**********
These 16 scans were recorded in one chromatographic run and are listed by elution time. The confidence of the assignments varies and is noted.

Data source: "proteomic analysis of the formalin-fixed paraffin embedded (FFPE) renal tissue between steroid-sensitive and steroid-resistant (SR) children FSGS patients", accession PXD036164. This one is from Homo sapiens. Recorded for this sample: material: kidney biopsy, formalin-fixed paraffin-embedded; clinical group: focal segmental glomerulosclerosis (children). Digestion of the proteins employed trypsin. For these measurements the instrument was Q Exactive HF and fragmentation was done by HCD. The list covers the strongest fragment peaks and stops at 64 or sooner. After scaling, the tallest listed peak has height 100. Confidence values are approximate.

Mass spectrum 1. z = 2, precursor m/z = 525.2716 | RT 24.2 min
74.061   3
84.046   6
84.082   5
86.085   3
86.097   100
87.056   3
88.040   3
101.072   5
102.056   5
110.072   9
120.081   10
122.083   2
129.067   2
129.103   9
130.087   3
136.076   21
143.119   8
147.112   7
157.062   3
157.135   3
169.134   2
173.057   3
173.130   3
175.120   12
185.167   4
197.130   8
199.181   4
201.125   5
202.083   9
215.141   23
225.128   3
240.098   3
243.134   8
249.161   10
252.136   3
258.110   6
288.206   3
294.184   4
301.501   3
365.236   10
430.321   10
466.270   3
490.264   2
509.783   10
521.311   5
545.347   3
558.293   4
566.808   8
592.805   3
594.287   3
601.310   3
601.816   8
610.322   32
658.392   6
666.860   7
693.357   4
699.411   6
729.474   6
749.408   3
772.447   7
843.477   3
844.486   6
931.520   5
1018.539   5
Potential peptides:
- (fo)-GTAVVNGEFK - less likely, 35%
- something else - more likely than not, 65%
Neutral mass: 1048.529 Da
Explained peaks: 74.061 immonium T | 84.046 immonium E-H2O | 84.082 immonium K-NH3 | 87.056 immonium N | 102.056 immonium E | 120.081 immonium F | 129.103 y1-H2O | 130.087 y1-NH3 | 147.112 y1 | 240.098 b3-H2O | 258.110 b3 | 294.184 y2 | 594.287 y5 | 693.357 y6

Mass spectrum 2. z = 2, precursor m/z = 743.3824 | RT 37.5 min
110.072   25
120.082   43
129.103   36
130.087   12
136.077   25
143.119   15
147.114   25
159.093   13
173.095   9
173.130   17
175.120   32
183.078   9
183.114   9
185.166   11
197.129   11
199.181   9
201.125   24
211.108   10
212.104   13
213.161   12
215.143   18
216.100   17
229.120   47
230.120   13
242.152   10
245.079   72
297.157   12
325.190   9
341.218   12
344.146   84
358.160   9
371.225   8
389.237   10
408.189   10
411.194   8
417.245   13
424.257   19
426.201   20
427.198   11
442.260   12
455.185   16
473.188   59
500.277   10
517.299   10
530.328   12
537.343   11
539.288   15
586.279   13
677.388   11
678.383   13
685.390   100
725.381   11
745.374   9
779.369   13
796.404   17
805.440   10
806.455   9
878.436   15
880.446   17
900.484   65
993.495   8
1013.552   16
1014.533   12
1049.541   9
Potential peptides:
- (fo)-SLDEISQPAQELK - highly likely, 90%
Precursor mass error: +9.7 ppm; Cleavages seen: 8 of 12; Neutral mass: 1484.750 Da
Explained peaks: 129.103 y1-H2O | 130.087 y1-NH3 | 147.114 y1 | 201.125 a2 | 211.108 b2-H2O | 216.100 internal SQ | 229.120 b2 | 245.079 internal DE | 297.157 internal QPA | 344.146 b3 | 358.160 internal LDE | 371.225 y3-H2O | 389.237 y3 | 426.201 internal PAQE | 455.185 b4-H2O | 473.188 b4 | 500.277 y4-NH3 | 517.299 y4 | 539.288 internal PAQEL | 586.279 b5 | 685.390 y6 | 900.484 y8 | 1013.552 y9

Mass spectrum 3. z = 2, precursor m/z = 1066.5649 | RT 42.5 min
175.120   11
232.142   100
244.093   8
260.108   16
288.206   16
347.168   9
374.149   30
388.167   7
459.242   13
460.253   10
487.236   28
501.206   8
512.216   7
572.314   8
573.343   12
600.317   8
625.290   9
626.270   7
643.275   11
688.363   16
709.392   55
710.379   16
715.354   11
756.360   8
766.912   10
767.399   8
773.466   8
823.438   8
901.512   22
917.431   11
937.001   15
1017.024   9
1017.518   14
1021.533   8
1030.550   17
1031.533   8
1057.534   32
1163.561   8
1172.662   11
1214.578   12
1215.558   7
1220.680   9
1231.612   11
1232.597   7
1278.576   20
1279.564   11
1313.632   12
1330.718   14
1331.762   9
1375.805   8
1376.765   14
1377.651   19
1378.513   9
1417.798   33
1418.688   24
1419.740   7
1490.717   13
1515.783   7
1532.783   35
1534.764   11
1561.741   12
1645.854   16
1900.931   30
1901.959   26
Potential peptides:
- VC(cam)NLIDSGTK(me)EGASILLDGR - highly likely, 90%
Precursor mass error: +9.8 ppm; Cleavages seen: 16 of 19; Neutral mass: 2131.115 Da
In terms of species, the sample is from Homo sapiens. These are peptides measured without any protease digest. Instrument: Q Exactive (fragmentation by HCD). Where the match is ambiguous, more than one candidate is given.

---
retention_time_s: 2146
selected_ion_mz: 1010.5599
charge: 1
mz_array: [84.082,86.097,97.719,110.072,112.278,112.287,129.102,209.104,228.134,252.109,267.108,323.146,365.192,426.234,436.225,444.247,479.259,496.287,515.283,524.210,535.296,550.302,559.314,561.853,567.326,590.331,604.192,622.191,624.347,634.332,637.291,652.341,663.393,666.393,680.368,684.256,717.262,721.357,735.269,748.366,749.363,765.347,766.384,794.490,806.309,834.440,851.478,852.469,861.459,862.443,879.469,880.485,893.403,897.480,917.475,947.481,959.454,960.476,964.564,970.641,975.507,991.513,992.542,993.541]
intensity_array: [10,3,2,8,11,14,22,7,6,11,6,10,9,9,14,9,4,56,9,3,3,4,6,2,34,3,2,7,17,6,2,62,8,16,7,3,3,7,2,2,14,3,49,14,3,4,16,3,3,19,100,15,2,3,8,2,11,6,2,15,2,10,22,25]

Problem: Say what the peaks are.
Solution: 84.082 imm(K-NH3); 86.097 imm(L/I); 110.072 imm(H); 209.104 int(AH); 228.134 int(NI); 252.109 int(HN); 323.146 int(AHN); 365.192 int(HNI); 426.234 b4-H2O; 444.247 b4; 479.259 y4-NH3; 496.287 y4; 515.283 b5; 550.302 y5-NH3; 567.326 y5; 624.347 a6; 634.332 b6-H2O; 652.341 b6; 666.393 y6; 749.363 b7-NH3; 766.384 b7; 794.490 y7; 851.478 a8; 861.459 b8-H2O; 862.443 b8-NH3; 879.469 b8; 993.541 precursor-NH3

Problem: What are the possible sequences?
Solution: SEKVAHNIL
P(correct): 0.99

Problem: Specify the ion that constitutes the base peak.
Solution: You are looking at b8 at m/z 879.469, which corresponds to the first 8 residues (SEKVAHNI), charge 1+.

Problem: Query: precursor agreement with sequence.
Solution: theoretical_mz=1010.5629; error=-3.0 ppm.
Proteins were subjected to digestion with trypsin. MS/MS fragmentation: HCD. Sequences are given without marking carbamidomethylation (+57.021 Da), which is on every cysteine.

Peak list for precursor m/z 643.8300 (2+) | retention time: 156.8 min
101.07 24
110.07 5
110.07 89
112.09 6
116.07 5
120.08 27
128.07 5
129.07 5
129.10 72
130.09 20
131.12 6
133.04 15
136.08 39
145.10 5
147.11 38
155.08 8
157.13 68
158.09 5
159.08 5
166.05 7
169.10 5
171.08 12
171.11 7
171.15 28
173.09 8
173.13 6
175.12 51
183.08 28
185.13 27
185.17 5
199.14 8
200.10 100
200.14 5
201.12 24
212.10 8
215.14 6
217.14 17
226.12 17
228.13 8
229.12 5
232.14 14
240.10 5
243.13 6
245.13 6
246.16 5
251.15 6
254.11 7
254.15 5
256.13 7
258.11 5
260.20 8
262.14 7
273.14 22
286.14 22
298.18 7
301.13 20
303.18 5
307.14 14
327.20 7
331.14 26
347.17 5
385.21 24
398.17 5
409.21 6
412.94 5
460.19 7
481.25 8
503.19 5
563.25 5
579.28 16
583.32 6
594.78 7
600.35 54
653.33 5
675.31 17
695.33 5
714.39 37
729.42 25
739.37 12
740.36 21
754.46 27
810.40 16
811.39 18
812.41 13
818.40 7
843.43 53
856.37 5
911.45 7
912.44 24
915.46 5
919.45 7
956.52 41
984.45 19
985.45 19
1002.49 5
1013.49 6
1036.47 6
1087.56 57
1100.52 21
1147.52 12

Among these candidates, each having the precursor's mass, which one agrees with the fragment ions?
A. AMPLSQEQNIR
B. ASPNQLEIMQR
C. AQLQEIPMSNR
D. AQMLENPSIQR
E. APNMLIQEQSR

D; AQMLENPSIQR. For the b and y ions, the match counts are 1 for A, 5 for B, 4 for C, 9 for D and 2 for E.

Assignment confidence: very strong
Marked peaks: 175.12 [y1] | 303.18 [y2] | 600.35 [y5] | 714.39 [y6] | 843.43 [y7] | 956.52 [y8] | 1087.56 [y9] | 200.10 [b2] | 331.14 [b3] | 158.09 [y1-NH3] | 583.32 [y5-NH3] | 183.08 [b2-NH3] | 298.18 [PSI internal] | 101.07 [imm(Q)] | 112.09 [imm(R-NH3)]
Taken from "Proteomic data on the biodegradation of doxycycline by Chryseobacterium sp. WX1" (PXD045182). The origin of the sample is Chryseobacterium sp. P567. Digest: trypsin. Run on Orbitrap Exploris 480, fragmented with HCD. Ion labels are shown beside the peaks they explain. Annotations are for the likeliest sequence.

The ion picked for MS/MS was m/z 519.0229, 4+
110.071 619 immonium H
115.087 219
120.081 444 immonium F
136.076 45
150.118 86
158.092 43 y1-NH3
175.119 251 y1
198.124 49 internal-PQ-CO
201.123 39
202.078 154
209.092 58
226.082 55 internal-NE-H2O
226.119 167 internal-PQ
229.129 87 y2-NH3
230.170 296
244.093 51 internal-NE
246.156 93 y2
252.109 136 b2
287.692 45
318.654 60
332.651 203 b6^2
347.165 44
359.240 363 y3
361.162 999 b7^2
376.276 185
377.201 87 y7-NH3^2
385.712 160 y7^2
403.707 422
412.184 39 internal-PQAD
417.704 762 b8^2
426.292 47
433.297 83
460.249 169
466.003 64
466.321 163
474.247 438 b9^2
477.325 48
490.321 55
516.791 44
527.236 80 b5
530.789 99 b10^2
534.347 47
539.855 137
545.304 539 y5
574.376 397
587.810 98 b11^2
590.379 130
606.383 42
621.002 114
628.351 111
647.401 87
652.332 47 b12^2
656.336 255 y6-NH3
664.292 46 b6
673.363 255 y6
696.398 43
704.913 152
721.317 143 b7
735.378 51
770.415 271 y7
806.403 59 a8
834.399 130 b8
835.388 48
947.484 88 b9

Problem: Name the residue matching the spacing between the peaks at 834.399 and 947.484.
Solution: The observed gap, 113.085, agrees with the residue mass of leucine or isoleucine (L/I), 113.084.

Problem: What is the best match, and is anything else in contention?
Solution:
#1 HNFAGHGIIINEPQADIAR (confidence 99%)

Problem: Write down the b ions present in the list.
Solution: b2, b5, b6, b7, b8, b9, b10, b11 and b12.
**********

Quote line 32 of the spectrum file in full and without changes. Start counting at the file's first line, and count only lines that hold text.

202.083   9